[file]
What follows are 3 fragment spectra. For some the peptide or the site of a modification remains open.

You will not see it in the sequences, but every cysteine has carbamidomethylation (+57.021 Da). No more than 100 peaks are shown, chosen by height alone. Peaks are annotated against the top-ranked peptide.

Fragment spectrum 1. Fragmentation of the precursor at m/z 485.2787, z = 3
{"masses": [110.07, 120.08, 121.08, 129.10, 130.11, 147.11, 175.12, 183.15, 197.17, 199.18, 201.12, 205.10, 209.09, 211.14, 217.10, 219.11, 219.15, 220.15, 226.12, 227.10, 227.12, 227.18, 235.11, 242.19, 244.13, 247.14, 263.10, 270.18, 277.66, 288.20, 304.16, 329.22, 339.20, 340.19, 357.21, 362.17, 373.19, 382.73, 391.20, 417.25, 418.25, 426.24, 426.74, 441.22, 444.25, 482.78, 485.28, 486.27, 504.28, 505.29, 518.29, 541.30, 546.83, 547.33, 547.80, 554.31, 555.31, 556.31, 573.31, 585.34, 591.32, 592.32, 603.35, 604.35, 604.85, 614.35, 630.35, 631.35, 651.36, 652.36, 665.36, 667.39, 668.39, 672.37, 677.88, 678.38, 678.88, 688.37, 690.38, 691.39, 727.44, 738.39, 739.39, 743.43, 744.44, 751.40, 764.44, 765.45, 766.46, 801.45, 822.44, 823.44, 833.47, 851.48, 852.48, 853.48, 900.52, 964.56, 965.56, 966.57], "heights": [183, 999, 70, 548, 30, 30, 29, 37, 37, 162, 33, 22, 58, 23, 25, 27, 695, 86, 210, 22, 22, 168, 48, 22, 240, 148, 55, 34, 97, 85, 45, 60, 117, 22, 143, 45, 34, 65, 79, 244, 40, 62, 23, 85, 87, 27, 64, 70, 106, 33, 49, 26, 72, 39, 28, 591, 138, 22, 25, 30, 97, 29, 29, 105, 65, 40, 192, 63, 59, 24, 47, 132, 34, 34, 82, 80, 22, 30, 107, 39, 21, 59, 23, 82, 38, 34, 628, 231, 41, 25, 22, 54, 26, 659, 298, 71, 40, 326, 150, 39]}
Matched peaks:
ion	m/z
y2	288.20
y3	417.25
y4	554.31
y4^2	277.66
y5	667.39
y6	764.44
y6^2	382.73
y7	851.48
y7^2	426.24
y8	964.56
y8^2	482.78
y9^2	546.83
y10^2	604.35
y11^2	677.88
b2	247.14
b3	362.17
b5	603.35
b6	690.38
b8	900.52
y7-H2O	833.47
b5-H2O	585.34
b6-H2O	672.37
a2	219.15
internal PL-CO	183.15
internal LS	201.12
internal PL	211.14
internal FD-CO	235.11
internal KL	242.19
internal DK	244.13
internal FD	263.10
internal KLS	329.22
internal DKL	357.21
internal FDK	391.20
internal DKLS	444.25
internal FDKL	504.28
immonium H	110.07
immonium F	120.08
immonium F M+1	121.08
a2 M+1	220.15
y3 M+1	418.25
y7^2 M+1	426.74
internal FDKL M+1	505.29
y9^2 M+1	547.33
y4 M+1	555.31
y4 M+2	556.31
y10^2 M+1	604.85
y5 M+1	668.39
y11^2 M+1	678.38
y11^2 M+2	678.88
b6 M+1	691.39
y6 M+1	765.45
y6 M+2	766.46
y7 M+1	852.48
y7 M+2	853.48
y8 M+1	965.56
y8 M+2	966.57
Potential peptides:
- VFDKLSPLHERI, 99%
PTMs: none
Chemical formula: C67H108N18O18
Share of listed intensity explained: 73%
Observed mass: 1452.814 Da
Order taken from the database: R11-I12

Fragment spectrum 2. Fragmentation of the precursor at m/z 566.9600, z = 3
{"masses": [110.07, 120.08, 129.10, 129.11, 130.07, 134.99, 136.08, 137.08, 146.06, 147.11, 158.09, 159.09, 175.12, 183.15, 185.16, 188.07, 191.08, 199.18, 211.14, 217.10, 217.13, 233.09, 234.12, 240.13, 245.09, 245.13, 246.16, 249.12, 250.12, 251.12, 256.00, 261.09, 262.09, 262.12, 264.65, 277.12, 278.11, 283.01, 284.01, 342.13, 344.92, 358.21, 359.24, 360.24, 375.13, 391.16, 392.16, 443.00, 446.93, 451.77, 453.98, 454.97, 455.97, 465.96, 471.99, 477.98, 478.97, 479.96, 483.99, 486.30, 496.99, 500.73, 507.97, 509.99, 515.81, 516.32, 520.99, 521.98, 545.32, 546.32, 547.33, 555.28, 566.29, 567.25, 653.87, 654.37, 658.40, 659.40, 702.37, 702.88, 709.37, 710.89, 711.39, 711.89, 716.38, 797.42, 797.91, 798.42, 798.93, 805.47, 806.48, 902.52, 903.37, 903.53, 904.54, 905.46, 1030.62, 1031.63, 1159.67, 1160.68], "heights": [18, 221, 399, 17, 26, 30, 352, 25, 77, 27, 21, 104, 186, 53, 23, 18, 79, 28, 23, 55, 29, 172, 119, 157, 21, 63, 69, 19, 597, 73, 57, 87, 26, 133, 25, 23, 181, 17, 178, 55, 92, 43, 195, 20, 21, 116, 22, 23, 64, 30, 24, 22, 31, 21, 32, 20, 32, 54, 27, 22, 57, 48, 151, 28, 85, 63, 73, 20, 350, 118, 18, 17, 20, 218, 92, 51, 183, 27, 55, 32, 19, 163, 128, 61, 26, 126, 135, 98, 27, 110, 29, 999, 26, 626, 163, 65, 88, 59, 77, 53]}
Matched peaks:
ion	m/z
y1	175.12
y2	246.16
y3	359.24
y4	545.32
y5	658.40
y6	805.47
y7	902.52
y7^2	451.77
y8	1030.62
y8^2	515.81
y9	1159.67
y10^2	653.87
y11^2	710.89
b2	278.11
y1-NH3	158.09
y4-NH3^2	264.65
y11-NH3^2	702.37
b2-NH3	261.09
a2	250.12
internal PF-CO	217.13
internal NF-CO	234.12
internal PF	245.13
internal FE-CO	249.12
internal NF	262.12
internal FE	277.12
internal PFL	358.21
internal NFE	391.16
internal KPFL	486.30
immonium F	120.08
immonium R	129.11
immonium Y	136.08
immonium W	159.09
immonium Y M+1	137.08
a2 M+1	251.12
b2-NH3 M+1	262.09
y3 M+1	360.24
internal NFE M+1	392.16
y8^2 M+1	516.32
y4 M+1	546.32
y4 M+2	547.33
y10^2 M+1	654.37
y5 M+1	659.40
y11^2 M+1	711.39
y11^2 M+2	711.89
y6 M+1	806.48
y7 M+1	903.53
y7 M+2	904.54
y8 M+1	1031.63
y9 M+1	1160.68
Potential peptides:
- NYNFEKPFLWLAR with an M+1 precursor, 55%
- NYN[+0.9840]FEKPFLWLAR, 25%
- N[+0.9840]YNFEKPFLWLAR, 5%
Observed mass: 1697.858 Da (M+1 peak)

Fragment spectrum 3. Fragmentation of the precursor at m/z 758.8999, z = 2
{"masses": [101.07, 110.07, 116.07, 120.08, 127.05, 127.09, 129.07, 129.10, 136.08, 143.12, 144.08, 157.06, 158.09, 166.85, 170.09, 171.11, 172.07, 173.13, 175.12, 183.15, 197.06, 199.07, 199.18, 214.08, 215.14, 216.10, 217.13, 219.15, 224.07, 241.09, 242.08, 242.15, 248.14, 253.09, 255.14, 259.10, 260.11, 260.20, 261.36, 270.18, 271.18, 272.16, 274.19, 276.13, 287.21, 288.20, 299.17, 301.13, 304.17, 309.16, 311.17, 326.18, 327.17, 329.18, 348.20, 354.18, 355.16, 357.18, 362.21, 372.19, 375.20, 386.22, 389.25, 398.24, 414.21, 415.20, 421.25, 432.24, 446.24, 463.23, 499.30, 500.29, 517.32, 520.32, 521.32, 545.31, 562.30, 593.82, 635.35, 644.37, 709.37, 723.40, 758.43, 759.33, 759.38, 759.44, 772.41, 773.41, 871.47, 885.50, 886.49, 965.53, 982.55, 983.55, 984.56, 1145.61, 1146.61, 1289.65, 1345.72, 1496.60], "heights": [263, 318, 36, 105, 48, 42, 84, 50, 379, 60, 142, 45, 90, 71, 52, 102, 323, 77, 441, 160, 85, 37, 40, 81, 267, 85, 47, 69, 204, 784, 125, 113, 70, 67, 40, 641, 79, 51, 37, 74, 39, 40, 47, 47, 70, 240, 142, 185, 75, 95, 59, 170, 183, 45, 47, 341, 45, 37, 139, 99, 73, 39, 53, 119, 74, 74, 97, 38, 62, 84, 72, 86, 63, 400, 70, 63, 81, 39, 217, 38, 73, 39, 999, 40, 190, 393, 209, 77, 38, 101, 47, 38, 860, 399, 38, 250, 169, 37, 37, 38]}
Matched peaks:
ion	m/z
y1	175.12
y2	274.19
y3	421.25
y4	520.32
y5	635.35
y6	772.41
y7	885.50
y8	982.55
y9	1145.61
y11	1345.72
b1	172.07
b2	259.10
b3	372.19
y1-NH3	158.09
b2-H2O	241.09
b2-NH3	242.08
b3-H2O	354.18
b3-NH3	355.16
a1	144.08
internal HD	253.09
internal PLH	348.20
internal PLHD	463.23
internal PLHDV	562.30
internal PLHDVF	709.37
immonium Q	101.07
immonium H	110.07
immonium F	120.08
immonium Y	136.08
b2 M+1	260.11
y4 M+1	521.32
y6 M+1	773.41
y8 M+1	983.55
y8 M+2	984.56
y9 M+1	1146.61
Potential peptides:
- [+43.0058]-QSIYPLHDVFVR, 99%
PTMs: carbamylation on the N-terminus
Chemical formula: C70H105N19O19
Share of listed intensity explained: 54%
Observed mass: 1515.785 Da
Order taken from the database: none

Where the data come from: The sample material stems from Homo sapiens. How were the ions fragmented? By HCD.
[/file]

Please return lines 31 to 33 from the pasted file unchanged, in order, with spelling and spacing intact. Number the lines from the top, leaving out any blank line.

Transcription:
internal LS	201.12
internal PL	211.14
internal FD-CO	235.11